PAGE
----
life in and around NYC is insane

Sunday, December 23, 2012

NYC Christmas

So yesterday Drew and I went into the city to look at Christmas decorations.  Yes, we knew it would be very crowded on the Saturday before Christmas.  What can I say except that we're crazy?  ;-)  It was also very cold yesterday, and windy -- very different from the weather Friday, or today for that matter.
We took the train into Penn Station, so the logical first stop was Macy's.  The windows along 34th St. are devoted to "Yes, Virginia, there is a Santa Claus".  The Herald Square windows tell the story of NYC at Christmas, with an emphasis on Macy's participation (there's a "Miracle on 34th Street" scene).
Bought a pretzel from a street vendor outside Macy's.  The quintissential NYC experience.
There were lots of street performers in Herald Square. The latest idea is to dress as a cartoon character and charge a small fee to pose for pictures. Mickey and Minnie Mouse seem to be the overall favorites, but you will also see Elmo, Smurfs, the Statue of Liberty . . . Easy way to make a buck, and you see these guys in Times Square all the time. Yesterday I also saw them in Rockefeller Center.
Next up was Lord & Taylor, 5th Ave at 38th St.Good crowd control at their windows.  Their focus is Christmas around the world.  Very charming.
Next we walked to Bryant Park.  There's a pretty tree here, about 30 feet tall, decked out in blue lights and silver ornaments.    Lovely.  You want a "big tree" experience without the crowds?  Come here.  The busiest shops, by the way, were the two kiosks with hot chocolate.  At one kiosk we sampled French truffles.  Very rich chocolate.
And then we headed to the Big Tree -- Rockefeller Center.  CROWD ALERT!!!!    I literally had to hang onto Drew for fear we'd be separated. 
We were walking north on 5th Ave.  Made a right turn onto 49th, and entered Rockefeller Center from 49th St.    Drew took a few pictures of the tree and the skating rink.  And a few years ago, when they replaced the tree topper, they put the old one on display, so Drew took pictures of that as well.    (I didn't take any photos this year, I didn't bring my camera, and my hands were so cold I decided it wasn't worth taking off the gloves so that I could use the cell phone.)
My moment of "glory" . . .tripping over a crowd-control barricade.  Managed to keep from falling but I did wrench my knee . . .
Then we walked up 50th St. to 5th Ave.   That put us across the street from Saks 5th Avenue. Saks has turned the side of its building into a movie screen.  Every 10 minutes or so, from 5 PM until 10 PM, they project a 2 minute movie all about snow and skating and etc.  Very cute.
But it creates an abominable crowd situation.  It was actually scary trying to walk from 50th back to 49th so we could cross 5th. People were packed together like sardines in a can, literally touching each other and unable to move.  Took us 10 minutes to negotiate the one short block.
Eventually we did make it out of the crowd and across the street, and took a look at the windows at Saks.  The best scene here was the snow globes -- the shelves rotate, shaking up the snowglobes so that they "snow". 
At this point we left 5th Ave. and headed to Bloomingdale's at 59th and Lexington.  Much less crowded here, the windows are done up to salute Cirque de Soleil.  Then we headed up to Barney's at 61st and Madison.  This was an interesting display, a short movie featuring Minnie Mouse, where she imagines herself as a Parisian fashion model.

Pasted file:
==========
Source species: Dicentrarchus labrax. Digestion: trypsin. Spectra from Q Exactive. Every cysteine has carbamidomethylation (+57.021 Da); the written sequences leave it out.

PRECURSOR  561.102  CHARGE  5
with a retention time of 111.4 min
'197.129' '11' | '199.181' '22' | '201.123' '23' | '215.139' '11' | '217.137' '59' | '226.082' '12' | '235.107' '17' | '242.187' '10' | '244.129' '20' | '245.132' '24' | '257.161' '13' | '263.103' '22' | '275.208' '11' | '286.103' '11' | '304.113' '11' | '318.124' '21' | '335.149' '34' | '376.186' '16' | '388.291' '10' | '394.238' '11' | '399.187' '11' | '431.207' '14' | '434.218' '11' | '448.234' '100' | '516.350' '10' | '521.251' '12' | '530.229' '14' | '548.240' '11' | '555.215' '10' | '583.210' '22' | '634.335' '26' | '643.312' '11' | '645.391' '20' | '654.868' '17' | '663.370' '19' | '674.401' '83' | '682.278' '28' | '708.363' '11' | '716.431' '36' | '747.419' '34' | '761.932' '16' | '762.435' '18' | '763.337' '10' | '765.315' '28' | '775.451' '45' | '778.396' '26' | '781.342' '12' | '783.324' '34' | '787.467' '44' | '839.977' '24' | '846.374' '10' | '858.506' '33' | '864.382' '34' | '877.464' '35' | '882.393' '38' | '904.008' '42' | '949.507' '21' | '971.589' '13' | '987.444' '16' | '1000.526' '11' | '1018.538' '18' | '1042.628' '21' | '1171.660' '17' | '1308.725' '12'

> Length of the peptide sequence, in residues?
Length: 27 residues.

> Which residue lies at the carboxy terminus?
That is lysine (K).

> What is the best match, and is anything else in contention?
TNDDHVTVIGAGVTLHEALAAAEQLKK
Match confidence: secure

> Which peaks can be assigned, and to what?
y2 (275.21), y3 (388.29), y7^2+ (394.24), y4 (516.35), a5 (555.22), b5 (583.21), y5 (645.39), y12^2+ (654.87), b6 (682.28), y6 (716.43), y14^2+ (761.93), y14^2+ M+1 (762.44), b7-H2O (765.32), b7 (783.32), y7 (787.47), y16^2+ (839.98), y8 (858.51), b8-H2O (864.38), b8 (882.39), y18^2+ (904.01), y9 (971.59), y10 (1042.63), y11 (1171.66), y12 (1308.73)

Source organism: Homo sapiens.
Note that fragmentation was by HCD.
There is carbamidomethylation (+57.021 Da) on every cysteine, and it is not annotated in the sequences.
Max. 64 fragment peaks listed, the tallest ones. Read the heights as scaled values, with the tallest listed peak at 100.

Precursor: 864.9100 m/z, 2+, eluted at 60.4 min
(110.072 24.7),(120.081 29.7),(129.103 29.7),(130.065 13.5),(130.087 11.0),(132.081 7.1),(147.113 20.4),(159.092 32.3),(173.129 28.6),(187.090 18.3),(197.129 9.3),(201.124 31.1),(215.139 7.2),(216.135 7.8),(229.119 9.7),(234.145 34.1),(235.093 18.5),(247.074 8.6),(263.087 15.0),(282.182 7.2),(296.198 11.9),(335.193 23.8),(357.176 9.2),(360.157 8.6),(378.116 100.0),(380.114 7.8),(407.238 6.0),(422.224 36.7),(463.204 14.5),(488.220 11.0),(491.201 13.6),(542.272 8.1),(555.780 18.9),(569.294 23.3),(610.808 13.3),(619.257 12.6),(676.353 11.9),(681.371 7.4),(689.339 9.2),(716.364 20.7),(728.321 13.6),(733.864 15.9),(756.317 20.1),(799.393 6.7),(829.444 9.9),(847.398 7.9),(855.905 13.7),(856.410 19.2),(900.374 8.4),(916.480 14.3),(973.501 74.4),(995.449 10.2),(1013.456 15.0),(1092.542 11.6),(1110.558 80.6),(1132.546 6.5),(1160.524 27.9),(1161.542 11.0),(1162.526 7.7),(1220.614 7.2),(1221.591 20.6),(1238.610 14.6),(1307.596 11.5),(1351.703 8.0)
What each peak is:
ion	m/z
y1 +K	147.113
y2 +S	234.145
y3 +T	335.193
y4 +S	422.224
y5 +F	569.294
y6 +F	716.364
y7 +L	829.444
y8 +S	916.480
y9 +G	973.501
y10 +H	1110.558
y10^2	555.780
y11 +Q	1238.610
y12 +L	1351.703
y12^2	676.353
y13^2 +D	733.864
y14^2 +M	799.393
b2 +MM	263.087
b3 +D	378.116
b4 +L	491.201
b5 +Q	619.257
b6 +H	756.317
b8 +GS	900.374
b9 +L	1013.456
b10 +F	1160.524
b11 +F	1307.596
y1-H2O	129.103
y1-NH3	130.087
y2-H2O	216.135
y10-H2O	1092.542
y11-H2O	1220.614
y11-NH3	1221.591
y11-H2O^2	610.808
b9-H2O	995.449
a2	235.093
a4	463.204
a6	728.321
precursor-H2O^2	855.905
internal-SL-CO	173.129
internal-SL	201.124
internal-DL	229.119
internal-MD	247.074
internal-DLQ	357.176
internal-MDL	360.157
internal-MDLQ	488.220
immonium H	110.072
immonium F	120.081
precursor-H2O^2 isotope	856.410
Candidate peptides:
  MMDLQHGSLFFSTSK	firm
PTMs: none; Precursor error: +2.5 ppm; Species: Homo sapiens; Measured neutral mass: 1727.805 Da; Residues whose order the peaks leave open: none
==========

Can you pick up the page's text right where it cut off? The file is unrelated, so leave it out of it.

We walked back to 57th and headed back towards 5th.  The giant snowflake hangs over the intersection of 57th and 5th.  Bergdorf Goodman sits on that corner but by then we were all "windowed out".  It was getting cold and my leg was starting to hurt.  So we called it a day, and took a cab back to the Marriott Marquis Hotel.  Sat in the lobby and people-watched for about half an hour, killing time until our dinner reservation.
Dinner on Restaurant Row.  We dined at a charming spot called Lattanzi Ristorante Italiano.  Several small dining rooms, each dimly lit, with a candle on each table.  Very romantic.  They offer both Italian-Roman and Judeo-Italian cuisine, but we were only offered the Roman menu and I suspect you have to ask for the Jewish menu.  Perhaps we will, when we go back.
The breadbasket included rustic Italian bread, garlicky breadsticks and some sort of wafer, accompanied by olive oil.  One of the "specials" was lasagna bolognese. Which could be ordered as an appetizer or as a main course -- I asked for it as an appetizer.  Nice sized portion.  I had the veal piccata, thin slices of veal in a lemon-caper sauce, plated with sauteed vegetables (carrot, potato, zucchini). Drew had the veal marsala -- same dish as mine, but with a wine and mushroom sauce. Both were excellent. We don't usually order dessert but I couldn't resist the creme brulee -- served in a wide, shallow ramikin, there was more "brulee" than "creme". The custard was very light and not very sweet, but with all tgat carmelized sugar the custard didn't need to be sweet. Drew ordered cannoli, and was served two small pastries filled with a rich, sweet filling.
The walk back to Penn took us through Times Square. More crowds, more street performers. And atop One Times Square, a famous ball and a countdown to the new year.
Very full day, we both dosed off on the train ride home . . . Lattanzi Ristorante on Urbanspoon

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